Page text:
Regardless of what you think of the process Liu Xiaobo is going through right now, the Christian Science Monitor's recent piece on the story has to stand out as some of the worst reporting on it thus far---at least in terms of the headline chosen, "Will West's Criticism of China for Jailing Top Dissident Backfire?"
The title refers to a long-running debate in human rights circles, both within China and abroad, as to the best way to support individual P.R.C. prisoners of conscience. NYU's Professor Jerome Cohen provided a thoughtful take on the topic a while back in the South China Morning Post (available via CFR here).
I don't blame the Monitor for trying to add to the debate. The problem is that they added zero. Evidence for the "backfire" thesis? One single quote from Tom Doctoroff, "the Shanghai-based Greater China CEO of US advertising agency JWT," who says you get the best results on human rights (his specialty I'm sure) through behind-the-doors conversations. Oh yeah, a real reliable, independent source with NO business interests whatsoever in China of all places...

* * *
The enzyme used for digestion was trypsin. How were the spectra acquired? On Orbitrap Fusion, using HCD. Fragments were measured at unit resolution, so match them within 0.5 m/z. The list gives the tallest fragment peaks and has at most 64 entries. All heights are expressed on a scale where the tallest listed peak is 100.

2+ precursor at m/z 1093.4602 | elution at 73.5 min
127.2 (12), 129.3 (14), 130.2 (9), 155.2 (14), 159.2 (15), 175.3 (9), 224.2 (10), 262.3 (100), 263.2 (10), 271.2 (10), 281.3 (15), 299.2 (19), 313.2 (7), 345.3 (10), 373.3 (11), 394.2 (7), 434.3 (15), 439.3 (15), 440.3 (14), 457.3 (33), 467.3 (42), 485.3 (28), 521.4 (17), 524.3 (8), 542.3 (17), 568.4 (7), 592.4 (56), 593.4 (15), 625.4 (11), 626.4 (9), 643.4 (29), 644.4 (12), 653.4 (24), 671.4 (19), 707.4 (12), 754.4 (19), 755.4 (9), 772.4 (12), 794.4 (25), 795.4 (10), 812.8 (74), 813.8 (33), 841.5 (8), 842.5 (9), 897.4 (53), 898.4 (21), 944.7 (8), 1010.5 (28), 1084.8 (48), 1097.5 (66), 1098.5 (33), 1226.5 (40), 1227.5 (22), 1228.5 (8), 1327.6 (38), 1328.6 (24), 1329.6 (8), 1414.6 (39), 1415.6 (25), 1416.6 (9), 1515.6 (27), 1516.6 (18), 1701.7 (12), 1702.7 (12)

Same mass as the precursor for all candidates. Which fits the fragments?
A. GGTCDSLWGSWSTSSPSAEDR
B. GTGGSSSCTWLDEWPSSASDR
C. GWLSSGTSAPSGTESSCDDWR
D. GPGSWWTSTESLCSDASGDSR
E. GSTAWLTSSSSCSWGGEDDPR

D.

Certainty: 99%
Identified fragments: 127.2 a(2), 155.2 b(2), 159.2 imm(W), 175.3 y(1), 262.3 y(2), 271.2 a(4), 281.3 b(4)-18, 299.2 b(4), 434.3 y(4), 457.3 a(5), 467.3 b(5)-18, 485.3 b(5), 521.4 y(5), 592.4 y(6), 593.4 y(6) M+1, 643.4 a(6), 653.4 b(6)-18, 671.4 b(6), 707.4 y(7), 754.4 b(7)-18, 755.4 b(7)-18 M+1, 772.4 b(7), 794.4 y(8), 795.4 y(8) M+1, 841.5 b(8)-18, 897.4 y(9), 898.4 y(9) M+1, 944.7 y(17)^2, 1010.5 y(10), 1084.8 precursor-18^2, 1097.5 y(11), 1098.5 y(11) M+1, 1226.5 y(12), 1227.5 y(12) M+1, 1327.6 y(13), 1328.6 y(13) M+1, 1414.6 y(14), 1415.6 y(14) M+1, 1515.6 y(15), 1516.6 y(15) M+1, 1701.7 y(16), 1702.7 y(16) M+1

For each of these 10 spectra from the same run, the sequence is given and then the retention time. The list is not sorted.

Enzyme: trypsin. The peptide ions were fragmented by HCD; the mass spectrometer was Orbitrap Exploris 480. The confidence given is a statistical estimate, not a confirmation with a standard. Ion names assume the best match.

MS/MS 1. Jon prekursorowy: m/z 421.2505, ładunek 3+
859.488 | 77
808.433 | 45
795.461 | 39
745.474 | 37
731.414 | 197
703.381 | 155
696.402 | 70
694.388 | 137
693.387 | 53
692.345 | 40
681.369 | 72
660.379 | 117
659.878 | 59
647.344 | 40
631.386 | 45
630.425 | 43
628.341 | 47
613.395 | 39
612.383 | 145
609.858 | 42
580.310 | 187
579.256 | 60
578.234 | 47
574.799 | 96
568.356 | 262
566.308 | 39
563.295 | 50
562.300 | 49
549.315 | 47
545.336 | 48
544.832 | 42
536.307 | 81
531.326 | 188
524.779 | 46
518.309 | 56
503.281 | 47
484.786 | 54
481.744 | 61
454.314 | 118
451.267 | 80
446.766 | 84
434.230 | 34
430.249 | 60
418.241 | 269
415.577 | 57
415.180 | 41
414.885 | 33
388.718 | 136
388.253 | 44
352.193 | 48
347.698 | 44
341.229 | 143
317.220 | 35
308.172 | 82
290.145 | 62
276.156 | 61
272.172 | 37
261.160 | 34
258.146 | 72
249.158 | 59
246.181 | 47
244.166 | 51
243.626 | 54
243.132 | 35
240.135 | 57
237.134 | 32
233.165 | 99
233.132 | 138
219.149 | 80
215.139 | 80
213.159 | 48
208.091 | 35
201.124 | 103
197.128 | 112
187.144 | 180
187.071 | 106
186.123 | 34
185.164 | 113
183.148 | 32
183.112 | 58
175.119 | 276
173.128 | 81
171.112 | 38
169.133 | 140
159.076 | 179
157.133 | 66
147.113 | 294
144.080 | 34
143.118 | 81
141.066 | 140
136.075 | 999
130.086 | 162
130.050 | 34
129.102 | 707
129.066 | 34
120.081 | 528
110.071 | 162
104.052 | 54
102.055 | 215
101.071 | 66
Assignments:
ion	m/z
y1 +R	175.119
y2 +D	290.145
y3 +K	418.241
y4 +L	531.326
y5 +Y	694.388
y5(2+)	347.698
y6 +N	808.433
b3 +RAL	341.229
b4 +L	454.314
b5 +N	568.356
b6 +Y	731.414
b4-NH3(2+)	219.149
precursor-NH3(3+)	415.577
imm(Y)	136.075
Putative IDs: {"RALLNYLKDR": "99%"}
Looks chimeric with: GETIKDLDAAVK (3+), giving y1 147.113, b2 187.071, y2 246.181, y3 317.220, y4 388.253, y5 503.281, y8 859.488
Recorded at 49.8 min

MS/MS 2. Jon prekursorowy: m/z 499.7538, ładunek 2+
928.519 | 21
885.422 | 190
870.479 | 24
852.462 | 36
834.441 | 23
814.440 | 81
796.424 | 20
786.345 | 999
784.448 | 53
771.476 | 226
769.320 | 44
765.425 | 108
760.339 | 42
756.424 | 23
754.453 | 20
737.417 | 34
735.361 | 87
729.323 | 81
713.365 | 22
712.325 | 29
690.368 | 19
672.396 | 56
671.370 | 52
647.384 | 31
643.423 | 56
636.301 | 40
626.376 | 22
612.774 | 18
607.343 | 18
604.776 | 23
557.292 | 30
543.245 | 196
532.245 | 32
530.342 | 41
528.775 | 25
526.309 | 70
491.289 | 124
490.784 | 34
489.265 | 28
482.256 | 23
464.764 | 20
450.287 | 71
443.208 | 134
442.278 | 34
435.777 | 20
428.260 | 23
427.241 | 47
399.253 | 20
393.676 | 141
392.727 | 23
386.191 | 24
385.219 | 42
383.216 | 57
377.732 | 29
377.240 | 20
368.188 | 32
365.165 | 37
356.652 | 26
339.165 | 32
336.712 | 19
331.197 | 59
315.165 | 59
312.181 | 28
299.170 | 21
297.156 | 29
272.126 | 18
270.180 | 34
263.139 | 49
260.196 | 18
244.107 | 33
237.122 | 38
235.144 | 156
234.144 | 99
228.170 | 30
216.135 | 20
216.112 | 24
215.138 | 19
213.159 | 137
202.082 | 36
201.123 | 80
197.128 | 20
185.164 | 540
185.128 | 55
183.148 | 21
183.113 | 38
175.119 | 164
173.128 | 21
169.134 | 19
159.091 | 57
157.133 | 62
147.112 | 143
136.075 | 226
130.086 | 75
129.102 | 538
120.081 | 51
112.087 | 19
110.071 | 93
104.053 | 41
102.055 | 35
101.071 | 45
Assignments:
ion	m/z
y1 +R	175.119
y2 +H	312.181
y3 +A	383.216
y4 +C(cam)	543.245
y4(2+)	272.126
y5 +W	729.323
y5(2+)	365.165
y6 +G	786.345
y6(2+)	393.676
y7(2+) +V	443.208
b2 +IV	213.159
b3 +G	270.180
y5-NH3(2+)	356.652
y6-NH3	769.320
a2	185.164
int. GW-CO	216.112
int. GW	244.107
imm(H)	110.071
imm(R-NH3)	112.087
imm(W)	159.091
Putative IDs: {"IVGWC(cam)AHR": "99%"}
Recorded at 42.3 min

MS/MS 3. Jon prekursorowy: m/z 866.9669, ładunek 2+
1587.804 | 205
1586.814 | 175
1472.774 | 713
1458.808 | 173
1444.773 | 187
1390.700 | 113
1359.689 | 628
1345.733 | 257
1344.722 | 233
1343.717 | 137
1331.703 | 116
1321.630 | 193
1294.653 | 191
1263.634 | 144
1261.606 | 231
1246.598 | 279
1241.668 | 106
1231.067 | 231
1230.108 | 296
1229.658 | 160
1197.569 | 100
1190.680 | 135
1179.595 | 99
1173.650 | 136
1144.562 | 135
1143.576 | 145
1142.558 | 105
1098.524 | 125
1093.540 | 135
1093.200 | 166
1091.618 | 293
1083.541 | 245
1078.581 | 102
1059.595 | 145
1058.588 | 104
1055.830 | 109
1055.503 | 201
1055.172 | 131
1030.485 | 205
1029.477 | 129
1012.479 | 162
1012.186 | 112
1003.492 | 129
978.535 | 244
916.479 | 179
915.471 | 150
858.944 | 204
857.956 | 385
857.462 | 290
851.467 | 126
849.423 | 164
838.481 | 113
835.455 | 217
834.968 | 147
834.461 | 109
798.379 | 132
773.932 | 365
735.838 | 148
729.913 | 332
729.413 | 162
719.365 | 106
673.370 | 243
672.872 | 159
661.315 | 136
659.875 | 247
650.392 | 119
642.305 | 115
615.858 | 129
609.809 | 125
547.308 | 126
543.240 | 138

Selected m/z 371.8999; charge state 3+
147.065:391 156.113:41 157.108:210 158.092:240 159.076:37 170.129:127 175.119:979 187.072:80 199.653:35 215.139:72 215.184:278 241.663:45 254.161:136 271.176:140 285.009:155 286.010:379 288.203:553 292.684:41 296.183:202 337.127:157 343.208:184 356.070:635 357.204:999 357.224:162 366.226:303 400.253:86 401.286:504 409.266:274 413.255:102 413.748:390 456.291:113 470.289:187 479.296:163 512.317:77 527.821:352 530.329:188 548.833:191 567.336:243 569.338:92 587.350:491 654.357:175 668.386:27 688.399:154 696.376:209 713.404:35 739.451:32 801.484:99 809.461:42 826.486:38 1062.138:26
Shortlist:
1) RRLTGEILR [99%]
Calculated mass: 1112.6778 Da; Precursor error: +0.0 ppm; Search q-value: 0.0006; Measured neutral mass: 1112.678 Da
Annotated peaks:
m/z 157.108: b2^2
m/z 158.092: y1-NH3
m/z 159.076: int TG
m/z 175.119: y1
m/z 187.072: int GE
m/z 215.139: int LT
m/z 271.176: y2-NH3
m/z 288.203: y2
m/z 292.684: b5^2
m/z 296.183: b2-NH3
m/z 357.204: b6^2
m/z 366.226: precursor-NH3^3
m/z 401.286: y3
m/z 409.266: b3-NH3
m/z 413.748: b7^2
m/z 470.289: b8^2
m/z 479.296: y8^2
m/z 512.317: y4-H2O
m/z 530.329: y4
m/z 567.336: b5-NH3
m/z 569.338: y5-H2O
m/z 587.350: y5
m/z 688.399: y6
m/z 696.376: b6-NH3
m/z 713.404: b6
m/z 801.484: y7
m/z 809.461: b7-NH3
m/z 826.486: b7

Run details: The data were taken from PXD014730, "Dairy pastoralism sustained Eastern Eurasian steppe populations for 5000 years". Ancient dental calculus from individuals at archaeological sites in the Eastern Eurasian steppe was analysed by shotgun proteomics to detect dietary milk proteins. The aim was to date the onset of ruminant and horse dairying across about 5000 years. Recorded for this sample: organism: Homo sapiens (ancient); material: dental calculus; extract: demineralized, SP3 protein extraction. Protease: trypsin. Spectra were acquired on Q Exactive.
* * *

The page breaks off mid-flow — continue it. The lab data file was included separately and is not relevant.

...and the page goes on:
Then, the reporter gets some good responses from Teng Biao, Josh Rosenzweig over at Dui Hua, etc. Except none of them deal with the issue of backlash and publicity / versus quiet.
Again, may just be bad work on the part of editor. But a serious question like this deserves better.